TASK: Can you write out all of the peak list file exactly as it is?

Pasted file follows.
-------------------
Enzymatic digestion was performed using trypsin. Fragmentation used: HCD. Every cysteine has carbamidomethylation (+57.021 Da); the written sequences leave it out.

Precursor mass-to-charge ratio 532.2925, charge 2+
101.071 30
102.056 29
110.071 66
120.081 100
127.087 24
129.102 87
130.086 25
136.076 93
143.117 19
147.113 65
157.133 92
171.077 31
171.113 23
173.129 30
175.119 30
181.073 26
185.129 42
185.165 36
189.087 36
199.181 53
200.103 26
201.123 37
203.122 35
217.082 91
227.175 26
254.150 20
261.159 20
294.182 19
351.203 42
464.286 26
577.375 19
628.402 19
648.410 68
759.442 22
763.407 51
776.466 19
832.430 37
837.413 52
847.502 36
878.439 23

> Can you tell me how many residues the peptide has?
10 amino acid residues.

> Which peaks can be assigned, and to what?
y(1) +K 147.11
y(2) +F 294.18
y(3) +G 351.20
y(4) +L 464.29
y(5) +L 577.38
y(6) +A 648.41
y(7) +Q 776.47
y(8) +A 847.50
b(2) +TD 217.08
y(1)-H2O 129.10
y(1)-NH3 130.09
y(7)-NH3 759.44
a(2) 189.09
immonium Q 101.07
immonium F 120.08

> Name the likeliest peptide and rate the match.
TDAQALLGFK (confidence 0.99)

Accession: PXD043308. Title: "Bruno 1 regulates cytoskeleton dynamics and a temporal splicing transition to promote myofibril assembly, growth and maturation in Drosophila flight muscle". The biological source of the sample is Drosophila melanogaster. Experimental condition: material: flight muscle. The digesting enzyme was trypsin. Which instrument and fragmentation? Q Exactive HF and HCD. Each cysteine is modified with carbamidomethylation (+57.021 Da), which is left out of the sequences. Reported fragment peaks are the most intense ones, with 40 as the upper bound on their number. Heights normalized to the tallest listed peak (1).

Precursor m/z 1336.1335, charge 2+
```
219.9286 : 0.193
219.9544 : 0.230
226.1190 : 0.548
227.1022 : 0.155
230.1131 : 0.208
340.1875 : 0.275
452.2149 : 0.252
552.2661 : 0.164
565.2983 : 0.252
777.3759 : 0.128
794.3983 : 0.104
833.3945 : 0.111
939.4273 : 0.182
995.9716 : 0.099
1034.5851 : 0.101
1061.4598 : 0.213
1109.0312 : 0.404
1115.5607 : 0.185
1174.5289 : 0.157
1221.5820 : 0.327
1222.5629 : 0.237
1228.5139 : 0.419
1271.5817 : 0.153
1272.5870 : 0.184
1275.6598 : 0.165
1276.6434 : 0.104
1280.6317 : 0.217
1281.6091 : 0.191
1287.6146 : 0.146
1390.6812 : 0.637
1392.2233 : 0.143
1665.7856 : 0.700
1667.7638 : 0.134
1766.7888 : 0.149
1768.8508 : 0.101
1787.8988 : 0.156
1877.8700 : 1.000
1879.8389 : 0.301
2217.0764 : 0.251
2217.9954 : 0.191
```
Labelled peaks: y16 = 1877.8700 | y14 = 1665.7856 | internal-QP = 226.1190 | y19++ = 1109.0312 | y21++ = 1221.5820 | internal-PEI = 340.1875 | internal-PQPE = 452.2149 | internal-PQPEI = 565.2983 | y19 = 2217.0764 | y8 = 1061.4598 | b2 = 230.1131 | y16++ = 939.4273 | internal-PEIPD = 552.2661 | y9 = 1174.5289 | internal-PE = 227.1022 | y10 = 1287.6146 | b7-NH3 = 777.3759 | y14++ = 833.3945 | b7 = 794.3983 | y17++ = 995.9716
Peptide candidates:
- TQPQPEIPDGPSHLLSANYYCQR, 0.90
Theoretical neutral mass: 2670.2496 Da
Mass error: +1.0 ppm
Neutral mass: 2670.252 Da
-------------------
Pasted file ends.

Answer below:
Enzymatic digestion was performed using trypsin. Fragmentation used: HCD. Every cysteine has carbamidomethylation (+57.021 Da); the written sequences leave it out.

Precursor mass-to-charge ratio 532.2925, charge 2+
101.071 30
102.056 29
110.071 66
120.081 100
127.087 24
129.102 87
130.086 25
136.076 93
143.117 19
147.113 65
157.133 92
171.077 31
171.113 23
173.129 30
175.119 30
181.073 26
185.129 42
185.165 36
189.087 36
199.181 53
200.103 26
201.123 37
203.122 35
217.082 91
227.175 26
254.150 20
261.159 20
294.182 19
351.203 42
464.286 26
577.375 19
628.402 19
648.410 68
759.442 22
763.407 51
776.466 19
832.430 37
837.413 52
847.502 36
878.439 23

> Can you tell me how many residues the peptide has?
10 amino acid residues.

> Which peaks can be assigned, and to what?
y(1) +K 147.11
y(2) +F 294.18
y(3) +G 351.20
y(4) +L 464.29
y(5) +L 577.38
y(6) +A 648.41
y(7) +Q 776.47
y(8) +A 847.50
b(2) +TD 217.08
y(1)-H2O 129.10
y(1)-NH3 130.09
y(7)-NH3 759.44
a(2) 189.09
immonium Q 101.07
immonium F 120.08

> Name the likeliest peptide and rate the match.
TDAQALLGFK (confidence 0.99)

Accession: PXD043308. Title: "Bruno 1 regulates cytoskeleton dynamics and a temporal splicing transition to promote myofibril assembly, growth and maturation in Drosophila flight muscle". The biological source of the sample is Drosophila melanogaster. Experimental condition: material: flight muscle. The digesting enzyme was trypsin. Which instrument and fragmentation? Q Exactive HF and HCD. Each cysteine is modified with carbamidomethylation (+57.021 Da), which is left out of the sequences. Reported fragment peaks are the most intense ones, with 40 as the upper bound on their number. Heights normalized to the tallest listed peak (1).

Precursor m/z 1336.1335, charge 2+
```
219.9286 : 0.193
219.9544 : 0.230
226.1190 : 0.548
227.1022 : 0.155
230.1131 : 0.208
340.1875 : 0.275
452.2149 : 0.252
552.2661 : 0.164
565.2983 : 0.252
777.3759 : 0.128
794.3983 : 0.104
833.3945 : 0.111
939.4273 : 0.182
995.9716 : 0.099
1034.5851 : 0.101
1061.4598 : 0.213
1109.0312 : 0.404
1115.5607 : 0.185
1174.5289 : 0.157
1221.5820 : 0.327
1222.5629 : 0.237
1228.5139 : 0.419
1271.5817 : 0.153
1272.5870 : 0.184
1275.6598 : 0.165
1276.6434 : 0.104
1280.6317 : 0.217
1281.6091 : 0.191
1287.6146 : 0.146
1390.6812 : 0.637
1392.2233 : 0.143
1665.7856 : 0.700
1667.7638 : 0.134
1766.7888 : 0.149
1768.8508 : 0.101
1787.8988 : 0.156
1877.8700 : 1.000
1879.8389 : 0.301
2217.0764 : 0.251
2217.9954 : 0.191
```
Labelled peaks: y16 = 1877.8700 | y14 = 1665.7856 | internal-QP = 226.1190 | y19++ = 1109.0312 | y21++ = 1221.5820 | internal-PEI = 340.1875 | internal-PQPE = 452.2149 | internal-PQPEI = 565.2983 | y19 = 2217.0764 | y8 = 1061.4598 | b2 = 230.1131 | y16++ = 939.4273 | internal-PEIPD = 552.2661 | y9 = 1174.5289 | internal-PE = 227.1022 | y10 = 1287.6146 | b7-NH3 = 777.3759 | y14++ = 833.3945 | b7 = 794.3983 | y17++ = 995.9716
Peptide candidates:
- TQPQPEIPDGPSHLLSANYYCQR, 0.90
Theoretical neutral mass: 2670.2496 Da
Mass error: +1.0 ppm
Neutral mass: 2670.252 Da